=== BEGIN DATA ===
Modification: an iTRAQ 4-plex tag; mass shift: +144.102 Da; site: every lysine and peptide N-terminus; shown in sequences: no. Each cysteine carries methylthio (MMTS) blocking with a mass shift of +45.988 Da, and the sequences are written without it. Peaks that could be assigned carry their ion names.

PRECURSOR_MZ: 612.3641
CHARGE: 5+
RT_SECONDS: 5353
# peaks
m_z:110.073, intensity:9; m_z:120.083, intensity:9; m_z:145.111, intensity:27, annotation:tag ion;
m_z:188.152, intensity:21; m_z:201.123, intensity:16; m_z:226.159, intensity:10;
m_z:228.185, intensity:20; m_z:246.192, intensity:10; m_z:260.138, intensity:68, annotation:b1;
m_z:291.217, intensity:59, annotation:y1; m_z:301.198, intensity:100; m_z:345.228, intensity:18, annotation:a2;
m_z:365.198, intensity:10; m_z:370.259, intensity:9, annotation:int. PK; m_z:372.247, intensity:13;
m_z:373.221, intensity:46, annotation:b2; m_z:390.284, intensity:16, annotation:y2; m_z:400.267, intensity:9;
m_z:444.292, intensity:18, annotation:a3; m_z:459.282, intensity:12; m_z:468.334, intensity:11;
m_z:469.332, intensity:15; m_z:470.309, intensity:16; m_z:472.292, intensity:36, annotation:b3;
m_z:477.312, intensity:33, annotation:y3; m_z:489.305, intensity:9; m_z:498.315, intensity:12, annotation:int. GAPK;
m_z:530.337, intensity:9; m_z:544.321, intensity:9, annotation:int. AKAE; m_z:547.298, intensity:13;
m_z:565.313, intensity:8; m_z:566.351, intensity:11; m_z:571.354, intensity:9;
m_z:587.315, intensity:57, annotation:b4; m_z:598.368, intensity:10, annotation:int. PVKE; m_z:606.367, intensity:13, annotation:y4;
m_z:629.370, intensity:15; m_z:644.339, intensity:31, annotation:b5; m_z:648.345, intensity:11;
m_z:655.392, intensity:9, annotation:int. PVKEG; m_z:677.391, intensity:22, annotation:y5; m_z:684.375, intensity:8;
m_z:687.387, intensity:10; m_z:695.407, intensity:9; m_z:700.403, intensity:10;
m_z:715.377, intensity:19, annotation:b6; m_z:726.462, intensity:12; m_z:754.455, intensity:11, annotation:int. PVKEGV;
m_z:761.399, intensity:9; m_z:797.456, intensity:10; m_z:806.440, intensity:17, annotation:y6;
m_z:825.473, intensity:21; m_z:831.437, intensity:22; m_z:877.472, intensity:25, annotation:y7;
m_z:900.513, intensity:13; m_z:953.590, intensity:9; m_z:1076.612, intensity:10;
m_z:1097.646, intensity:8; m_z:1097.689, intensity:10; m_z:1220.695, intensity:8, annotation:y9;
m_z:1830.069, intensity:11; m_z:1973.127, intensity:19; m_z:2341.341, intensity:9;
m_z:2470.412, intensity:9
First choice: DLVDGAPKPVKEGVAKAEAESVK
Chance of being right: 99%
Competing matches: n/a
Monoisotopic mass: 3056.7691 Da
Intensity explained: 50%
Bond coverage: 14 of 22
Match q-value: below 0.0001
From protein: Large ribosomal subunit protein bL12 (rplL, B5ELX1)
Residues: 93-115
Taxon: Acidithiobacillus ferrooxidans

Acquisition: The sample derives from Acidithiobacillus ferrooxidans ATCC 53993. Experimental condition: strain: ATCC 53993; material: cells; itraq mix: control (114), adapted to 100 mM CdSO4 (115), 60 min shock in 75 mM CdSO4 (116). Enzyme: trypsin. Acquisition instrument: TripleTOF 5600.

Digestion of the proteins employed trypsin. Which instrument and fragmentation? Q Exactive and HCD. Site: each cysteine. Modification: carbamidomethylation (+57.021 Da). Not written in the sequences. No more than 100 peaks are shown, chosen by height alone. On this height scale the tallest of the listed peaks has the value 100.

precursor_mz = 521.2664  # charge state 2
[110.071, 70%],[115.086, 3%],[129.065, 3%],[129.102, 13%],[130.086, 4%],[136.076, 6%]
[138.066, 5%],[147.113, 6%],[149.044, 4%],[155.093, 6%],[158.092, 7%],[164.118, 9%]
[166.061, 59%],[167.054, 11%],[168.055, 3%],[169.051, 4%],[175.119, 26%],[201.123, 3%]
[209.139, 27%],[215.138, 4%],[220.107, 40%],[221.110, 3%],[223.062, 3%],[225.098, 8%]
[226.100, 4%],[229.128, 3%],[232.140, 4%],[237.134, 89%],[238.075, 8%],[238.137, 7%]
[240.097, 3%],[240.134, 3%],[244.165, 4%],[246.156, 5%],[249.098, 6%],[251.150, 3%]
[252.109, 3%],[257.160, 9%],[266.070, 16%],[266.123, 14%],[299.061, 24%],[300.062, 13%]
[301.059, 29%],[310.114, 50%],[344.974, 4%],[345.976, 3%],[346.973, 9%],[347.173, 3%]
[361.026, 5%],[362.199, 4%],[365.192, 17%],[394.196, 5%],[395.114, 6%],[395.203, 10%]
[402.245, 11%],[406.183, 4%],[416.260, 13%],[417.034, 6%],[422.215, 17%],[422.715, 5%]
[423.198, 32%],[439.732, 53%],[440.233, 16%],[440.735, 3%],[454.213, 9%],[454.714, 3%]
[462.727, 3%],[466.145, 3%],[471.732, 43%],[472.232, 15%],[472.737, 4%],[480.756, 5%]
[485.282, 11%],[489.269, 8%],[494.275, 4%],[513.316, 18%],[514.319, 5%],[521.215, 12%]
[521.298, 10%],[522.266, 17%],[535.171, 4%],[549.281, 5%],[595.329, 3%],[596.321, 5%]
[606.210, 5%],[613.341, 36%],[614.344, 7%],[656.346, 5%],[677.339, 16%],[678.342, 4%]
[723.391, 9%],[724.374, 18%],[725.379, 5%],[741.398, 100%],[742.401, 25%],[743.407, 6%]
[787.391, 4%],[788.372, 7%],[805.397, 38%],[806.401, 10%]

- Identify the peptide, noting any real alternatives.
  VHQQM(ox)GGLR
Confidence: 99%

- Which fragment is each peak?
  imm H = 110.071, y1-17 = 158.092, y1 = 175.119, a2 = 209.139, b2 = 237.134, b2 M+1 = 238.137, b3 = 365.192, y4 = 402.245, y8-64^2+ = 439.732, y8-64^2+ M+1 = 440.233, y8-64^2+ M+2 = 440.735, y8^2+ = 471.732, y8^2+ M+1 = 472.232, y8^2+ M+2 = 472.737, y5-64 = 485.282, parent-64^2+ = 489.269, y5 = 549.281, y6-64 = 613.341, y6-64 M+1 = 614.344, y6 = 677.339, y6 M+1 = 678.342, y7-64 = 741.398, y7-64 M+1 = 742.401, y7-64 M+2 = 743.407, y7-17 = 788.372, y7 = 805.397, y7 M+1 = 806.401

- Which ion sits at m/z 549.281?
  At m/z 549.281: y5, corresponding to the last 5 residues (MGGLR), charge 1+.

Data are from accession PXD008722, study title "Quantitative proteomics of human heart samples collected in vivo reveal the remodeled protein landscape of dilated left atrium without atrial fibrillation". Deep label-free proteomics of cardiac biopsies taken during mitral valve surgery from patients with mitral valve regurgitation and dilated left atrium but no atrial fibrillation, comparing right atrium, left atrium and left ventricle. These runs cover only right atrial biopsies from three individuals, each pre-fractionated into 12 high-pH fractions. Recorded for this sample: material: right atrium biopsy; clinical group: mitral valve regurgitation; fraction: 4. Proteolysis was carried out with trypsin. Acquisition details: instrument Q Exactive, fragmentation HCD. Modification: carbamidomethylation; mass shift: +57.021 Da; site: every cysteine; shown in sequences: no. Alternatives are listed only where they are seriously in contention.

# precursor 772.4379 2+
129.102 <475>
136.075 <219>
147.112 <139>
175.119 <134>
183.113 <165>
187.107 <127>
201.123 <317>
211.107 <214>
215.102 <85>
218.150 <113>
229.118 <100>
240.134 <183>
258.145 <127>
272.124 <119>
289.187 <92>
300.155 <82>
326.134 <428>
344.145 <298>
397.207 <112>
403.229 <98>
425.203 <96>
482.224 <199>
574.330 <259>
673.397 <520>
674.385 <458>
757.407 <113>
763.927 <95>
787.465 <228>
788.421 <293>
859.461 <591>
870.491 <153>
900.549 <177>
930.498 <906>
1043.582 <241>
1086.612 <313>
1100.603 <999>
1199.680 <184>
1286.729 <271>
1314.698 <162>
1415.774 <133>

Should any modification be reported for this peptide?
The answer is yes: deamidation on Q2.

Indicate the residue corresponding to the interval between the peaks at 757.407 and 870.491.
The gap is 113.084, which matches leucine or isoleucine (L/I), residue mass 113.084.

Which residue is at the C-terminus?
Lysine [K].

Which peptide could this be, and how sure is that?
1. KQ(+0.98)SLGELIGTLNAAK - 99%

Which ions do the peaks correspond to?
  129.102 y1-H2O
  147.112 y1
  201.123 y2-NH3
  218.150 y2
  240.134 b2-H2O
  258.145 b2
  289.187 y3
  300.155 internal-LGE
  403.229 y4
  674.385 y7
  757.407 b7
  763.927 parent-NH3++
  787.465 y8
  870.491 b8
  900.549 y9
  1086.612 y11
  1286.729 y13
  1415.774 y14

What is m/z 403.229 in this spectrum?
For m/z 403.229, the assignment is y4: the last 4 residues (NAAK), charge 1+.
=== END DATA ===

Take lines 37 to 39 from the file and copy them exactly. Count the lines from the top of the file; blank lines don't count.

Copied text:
Taxon: Acidithiobacillus ferrooxidans

Acquisition: The sample derives from Acidithiobacillus ferrooxidans ATCC 53993. Experimental condition: strain: ATCC 53993; material: cells; itraq mix: control (114), adapted to 100 mM CdSO4 (115), 60 min shock in 75 mM CdSO4 (116). Enzyme: trypsin. Acquisition instrument: TripleTOF 5600.

Digestion of the proteins employed trypsin. Which instrument and fragmentation? Q Exactive and HCD. Site: each cysteine. Modification: carbamidomethylation (+57.021 Da). Not written in the sequences. No more than 100 peaks are shown, chosen by height alone. On this height scale the tallest of the listed peaks has the value 100.